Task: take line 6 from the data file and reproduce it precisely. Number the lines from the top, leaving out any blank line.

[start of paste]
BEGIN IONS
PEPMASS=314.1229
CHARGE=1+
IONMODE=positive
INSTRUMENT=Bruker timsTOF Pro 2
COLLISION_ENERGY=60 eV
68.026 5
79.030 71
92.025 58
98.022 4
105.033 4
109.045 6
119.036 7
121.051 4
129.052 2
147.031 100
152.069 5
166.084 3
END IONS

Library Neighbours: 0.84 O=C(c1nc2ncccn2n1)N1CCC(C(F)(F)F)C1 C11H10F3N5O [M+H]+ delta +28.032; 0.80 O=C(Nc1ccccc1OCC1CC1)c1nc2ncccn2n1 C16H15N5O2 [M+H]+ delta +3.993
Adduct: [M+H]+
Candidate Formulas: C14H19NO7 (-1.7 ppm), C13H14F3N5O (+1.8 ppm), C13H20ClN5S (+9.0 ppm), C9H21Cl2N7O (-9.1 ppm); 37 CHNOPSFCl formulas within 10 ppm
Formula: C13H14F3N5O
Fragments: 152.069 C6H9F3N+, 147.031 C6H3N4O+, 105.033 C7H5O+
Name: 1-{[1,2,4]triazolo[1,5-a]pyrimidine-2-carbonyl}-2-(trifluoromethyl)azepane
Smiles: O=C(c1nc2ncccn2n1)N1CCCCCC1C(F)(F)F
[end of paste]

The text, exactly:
COLLISION_ENERGY=60 eV